Can you help GVAWL by fostering a puppy or adult dog? Do you know someone who can? We have too many dogs and not enough foster homes! The puppies will most likely be adopted quickly, but in the meantime we’d like to get them out of the kennel and into a family situation to help with socialization. Call Debra at 970.209.7030 for more information. Thanks for your support!
We’re happy to report that Buddy has found a home! His new family has four children for him to play with. Buddy’s new mom says, “Buddy is doing great. He is definitely part of our family. We really do love him! What a great dog and we feel so lucky.”
General Lee was a hard case. While his background was a bit cloudy, it was painfully obvious that this beautiful, stately, white German Shepard had been mistreated – particularly by a man or men. He didn’t take to any strangers, but went out of his way to show his fear of men. Fortunately, he ended up at Critter Sitters in Gunnison, where the mostly female staff, headed by Jamee Venard Smith, began gently working to build his trust.
The Gunnison Valley Animal Welfare League was contacted and volunteers began spending time with the dog as well. It was decided that General Lee would require an inordinate amount of time, patience, an abundance of love and socialization, and some serious training, of course. Critter Sitters committed to providing him a home for as long as necessary, even if that meant for the rest of his life. After some months, GVAWL put him up for adoption with the condition that all of his caregivers would have to agree on the adoption. It had to be perfect.
A number of interested parties came and went, but none were willing to put in the time required to gain General Lee’s trust.
Enter Henry Woods and Cinda Rabon of Lake City. Henry had a background with abused German Shepherds, and Cinda’s business involves animal care, so they took on the project with experience, commitment, and compassion. After numerous trips to Gunnison to spend time with General Lee, it was decided they should do a “trial run” to see how the dog would do in a new home with Cinda’s numerous other doggie friends, including her tiny little itsy bitsy terrier! Well, as the photos clearly show, Lee is now a full-fledged member of the household and a great friend of the Lake City canine community. Henry and Cinda have provided a safe, loving, forever home for a dog that had a very rough start in life. Thanks to them, General Lee, the “hard case” is softening up quickly.
Two Gunnison High School students, Pascual Ramos and Max Cozadd, are selling homemade wooden boxes and picture frames. This project is for a civics class, and they will be donating the money they raise to GVAWL. The items are made from poplar, walnut, cherry, and ash. Boxes are $15-20, 4″x6″ frames are $10, and 8″x10″ frames are $15. To place an order or to customize the boxes or frames, contact Pascual at 970.376.5180 or Max at 970.306.3961.
A new thrift store has opened in Gunnison, and a portion of all proceeds will go to the Gunnison Valley Animal Welfare League. Paws-Abilities Thrift Store is privately owned and operated, and is located at 234 North Main Street, directly across from the Boom-A-Rang.
Paws-Abilities is accepting clean (no stains), quality clothing, furniture, and housewares in good condition. Your donations will help support the Animal Welfare League.
Be sure to shop there and donate there! Store hours are Monday-Saturday, 10 AM to 5 PM.
|Margaret and her daughter Mary helping out at the recent spay/neuter clinic|
Everyone with the Gunnison Animal Welfare League was saddened to lose a devoted friend and active supporter. Margaret McLeod passed away at her home in Gunnison on February 28, 2012, at age 75.
Margaret had great passion for animals and people in need and she devoted herself tirelessly to these causes. She was an active supporter of GVAWL for 8 years, and served on the Board of Directors. Many members of the Gunnison community remember Margaret helping with GVAWL activities such as the Farmers Market booth, the Sugar Plum Festival, the Fur Ball, and the placement of GVAWL donation boxes in local businesses, to name only a few. Margaret helped with nearly all of GVAWL’s activities and fundraisers, assisting in any way that she could.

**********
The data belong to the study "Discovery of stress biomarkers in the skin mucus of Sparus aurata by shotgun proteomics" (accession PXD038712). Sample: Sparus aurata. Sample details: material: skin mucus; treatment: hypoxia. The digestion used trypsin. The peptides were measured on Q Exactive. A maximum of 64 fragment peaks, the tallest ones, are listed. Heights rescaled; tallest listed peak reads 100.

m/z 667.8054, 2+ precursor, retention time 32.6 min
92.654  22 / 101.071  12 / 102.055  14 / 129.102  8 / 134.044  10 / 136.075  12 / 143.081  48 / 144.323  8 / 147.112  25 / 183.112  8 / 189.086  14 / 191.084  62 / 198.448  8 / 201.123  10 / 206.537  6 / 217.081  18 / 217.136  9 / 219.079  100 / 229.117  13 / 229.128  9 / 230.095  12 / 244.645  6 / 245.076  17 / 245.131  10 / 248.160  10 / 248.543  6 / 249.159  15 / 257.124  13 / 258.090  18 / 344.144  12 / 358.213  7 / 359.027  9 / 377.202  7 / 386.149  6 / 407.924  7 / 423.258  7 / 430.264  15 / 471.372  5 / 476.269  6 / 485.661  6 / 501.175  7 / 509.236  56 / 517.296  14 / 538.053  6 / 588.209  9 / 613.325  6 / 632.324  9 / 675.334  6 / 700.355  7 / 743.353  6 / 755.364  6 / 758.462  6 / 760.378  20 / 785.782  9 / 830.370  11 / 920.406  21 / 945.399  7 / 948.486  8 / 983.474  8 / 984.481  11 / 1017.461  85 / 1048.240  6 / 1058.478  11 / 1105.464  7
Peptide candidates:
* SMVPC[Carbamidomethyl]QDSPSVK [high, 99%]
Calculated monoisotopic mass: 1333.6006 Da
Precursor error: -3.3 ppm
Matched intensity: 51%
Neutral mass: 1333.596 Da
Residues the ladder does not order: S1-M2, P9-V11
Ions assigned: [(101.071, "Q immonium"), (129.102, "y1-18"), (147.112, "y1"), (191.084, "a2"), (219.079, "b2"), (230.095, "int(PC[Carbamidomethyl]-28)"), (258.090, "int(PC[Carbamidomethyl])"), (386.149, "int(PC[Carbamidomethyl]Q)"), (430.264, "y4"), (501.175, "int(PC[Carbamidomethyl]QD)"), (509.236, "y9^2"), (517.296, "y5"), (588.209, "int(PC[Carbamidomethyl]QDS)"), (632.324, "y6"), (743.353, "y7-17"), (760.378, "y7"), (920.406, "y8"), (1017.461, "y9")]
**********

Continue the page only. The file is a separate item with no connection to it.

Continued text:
As her health began to fail her, Margaret said that she wanted to continue to work for GVAWL, as it gave her purpose. Her husband of over 50 years, Don McLeod, succumbed to an illness in June 2011. Through his failing health and after his death, Margaret continued to attend board meetings and do her GVAWL work in the community. Margaret continued her work for GVAWL until only days before she passed.
She was an inspiration to all of us, and a good friend to many.
A memorial service will be held for Margaret on Saturday, April 14, at 2:00 p.m. at Baab Hall at the Good Samaritan Episcopal Church, 307 West Virginia Avenue. In lieu of flowers, the family suggests donations to Hospice of the Gunnison Valley or to the Gunnison Valley Animal Welfare League.
“Any glimpse into the life of an animal quickens our own and makes it so much the larger and better in every way.” -John Muir
Amanda Graham attaches a leash to Shadow’s collar, and takes him to meet her newest client. The rest of the staff at the Center for Mental Health, where Amanda is the Executive Director and a licensed professional counselor, smiles at the pair. At the beginning of the workday, staff members and the friendly, sociable Aussie mix had gone through their usual greeting ritual. Now, on the leash, Shadow knows he is on the job.
Shadow came to GVAWL in 2008, and was close to being “unadoptable” because of some behavior problems. However, when he first saw Amanda on Valentine’s Day 2009 in the lobby of Critter Sitters, he leaped into her lap and wiggled all over. Amanda had found the dog she’d been looking for since losing her beloved basset mix, Lucy, several months earlier.
Amanda had looked for a dog that she could train to assist in psychotherapy, but she was not going to force any dog into that mold. Her goal was to bring forth Shadow’s true self. Shadow was not exactly fearful, but was extremely cautious, and flinched at sudden movements. He retreated from most people, yet was alert and curious. Amanda worked with him in 15-minute stretches, day in and day out, as they went through the A.K.C. Canine Good Citizen program. Then, working with a dog behaviorist in Grand Junction, and with the cooperation of her co-workers and clients, she did more intense work socializing Shadow. In this year and a half, Shadow learned to overcome his fears and build trust with people other than Amanda, and his self-confidence grew.
The human-animal bond is in itself therapeutic. Shadow and Amanda have taken that bond to the professional level. Shadow is a “therapy dog,” registered with Therapy Dog International. To become registered, an animal must pass ten “tests,” such as interacting with people in wheelchairs, on crutches, or experiencing seizures. Shadow calmly passed his tests.